MHC Class II Molecules from Macrophages of Cat S/L Double Knockouts Load Peptide Normally.

To examine Ii processing and MHC class II peptide loading in the absence of known Ii-processing enzymes, mice deficient in Cats S and L were created by cross-breeding the respective single “knockouts.” Processing of Ii–MHC class II complexes in Cat S−/−L−/− mice was evaluated initially in splenocytes. Cells were pulsed and then chased for 5 h to allow processing, and MHC class II heterodimers were immunoprecipitated. Splenocytes from Cat S−/−L−/− and Cat S−/− mice showed identical accumulation of Iip10 and were equally defective in peptide loading (Fig. 2 A). This was expected, because mouse splenocytes express little or no Cat L. However, alveolar macrophages from Cat S−/−L−/− mice degraded Ii and loaded peptide identically to macrophages from wild-type mice (Fig. 2 B), although a low amount of Iip10 accumulation was sometimes found in Cat S−/− or Cat S−/−L−/− mouse macrophages. When the amounts of peptide–MHC complexes among the various samples were normalized by densitometry to MHC class II α chain in the boiled samples, instead of total radioactive protein, there was again no difference in formation of α/β peptide complexes among the various types of mice (not shown). Like alveolar macrophages, peritoneal macrophages from Cat S−/−L−/− mice were found to process Ii and present antigen normally (Fig. 2 C). Thus, macrophages either have a mechanism of exchanging larger fragments of Ii for peptide that is distinct from splenocytes, or these cells express additional Ii processing enzyme(s) capable of generating CLIP.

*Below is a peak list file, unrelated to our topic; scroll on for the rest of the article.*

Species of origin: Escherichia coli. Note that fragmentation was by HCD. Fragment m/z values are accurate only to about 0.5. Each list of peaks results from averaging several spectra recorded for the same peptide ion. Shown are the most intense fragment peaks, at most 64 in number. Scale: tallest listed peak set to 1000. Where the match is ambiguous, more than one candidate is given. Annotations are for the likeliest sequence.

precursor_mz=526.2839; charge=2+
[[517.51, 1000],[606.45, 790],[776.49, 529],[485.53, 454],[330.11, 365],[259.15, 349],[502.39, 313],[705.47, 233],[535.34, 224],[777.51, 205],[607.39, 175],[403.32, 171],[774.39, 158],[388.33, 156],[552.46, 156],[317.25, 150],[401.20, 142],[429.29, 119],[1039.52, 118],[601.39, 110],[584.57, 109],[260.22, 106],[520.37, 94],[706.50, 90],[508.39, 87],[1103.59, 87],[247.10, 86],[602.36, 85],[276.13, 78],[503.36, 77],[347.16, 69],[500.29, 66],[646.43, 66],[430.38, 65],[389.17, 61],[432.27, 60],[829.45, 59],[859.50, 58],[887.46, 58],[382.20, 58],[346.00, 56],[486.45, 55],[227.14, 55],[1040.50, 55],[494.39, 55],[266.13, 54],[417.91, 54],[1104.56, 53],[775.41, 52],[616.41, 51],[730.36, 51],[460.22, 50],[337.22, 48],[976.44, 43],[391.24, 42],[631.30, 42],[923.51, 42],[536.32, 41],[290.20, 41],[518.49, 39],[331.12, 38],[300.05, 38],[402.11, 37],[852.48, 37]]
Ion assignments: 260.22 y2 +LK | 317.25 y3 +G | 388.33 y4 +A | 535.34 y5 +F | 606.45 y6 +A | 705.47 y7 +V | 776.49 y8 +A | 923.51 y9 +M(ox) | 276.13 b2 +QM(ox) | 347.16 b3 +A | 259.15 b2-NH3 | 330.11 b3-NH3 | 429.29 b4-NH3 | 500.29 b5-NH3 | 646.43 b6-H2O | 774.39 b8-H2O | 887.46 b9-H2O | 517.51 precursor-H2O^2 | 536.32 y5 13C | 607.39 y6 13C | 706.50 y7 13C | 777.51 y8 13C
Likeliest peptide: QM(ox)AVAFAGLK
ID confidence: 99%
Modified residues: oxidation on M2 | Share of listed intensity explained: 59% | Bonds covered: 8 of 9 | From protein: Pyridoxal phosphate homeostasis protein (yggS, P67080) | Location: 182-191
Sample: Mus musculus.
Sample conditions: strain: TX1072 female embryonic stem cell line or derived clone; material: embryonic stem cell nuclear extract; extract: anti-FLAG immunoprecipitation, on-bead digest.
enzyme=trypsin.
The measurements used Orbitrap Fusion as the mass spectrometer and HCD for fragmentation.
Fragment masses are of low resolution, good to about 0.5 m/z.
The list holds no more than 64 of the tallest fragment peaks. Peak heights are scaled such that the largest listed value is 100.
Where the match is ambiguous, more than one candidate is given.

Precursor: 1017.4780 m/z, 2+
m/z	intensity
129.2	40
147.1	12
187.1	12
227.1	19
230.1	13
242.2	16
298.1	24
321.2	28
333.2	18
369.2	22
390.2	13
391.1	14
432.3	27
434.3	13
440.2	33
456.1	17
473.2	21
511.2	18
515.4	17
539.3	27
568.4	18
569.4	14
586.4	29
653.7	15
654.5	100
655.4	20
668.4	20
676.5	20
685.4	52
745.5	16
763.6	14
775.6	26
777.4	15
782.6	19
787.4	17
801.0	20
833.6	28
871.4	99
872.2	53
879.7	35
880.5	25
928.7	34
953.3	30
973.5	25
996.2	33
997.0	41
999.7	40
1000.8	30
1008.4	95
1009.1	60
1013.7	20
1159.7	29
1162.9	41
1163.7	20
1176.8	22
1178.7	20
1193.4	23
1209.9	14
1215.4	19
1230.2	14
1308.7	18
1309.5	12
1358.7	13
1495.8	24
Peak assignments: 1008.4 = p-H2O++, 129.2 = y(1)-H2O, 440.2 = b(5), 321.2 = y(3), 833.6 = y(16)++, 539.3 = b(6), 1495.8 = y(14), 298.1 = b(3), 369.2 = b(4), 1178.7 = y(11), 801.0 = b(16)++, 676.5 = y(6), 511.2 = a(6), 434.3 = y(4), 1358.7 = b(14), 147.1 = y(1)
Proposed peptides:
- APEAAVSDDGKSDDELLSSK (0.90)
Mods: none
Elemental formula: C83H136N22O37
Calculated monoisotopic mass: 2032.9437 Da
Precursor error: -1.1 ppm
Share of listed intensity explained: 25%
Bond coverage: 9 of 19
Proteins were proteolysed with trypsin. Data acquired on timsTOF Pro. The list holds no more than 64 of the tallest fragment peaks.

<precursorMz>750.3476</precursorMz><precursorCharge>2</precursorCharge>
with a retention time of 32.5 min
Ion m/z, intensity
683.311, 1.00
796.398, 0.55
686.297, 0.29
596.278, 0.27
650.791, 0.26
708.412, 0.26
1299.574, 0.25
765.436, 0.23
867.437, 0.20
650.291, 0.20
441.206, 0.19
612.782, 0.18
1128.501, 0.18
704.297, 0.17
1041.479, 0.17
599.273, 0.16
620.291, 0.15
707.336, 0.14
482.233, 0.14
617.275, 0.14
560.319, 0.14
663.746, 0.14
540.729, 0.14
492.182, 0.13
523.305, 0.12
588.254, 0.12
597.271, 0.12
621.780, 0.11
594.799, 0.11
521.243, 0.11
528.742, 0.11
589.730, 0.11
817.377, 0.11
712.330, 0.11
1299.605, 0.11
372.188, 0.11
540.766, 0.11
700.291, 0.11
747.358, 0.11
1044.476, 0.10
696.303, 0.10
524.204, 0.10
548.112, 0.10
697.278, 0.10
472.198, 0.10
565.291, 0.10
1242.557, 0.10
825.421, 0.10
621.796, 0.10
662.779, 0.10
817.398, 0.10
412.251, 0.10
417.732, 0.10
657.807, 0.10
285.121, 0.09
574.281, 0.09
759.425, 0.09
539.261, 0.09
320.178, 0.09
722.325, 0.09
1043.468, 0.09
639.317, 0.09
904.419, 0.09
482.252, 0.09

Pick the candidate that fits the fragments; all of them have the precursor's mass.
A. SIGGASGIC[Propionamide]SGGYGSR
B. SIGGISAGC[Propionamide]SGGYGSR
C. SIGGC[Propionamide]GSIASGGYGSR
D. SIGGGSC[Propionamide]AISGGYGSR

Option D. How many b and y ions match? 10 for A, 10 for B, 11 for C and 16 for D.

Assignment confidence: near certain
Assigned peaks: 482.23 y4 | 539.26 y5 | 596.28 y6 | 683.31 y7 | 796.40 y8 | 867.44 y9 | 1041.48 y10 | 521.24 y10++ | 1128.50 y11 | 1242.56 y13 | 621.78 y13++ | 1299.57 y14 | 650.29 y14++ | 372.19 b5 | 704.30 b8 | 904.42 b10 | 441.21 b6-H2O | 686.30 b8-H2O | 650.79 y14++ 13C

We examined the importance of Ii processing for peptide loading in macrophages by exposing Cat S−/−L−/− peritoneal macrophages to either low or high doses of the Cat S inhibitor LHVS. Prior studies showed that LHVS is selective for Cat S at low concentrations (<10 nM), whereas at higher concentrations additional cysteine proteases are inhibited 16,25. In the presence of LHVS (5 nM), Cat S−/−L−/− macrophages process MHC class II–Ii as effectively as controls (Fig. 2 C), consistent with the observation that macrophages from Cat S–deficient mice have unimpaired Ii processing and peptide loading. Macrophages cultured in 1 μM LHVS showed delayed Ii processing (accumulation of Iip10) and peptide loading reminiscent of that seen in splenocytes from Cat S−/− or Cat S−/−L−/−mice. Thus, an additional cysteine protease(s) in macrophages might substitute for Cat S in these cells.

Identification of Cysteine Proteases Expressed Preferentially in Macrophages.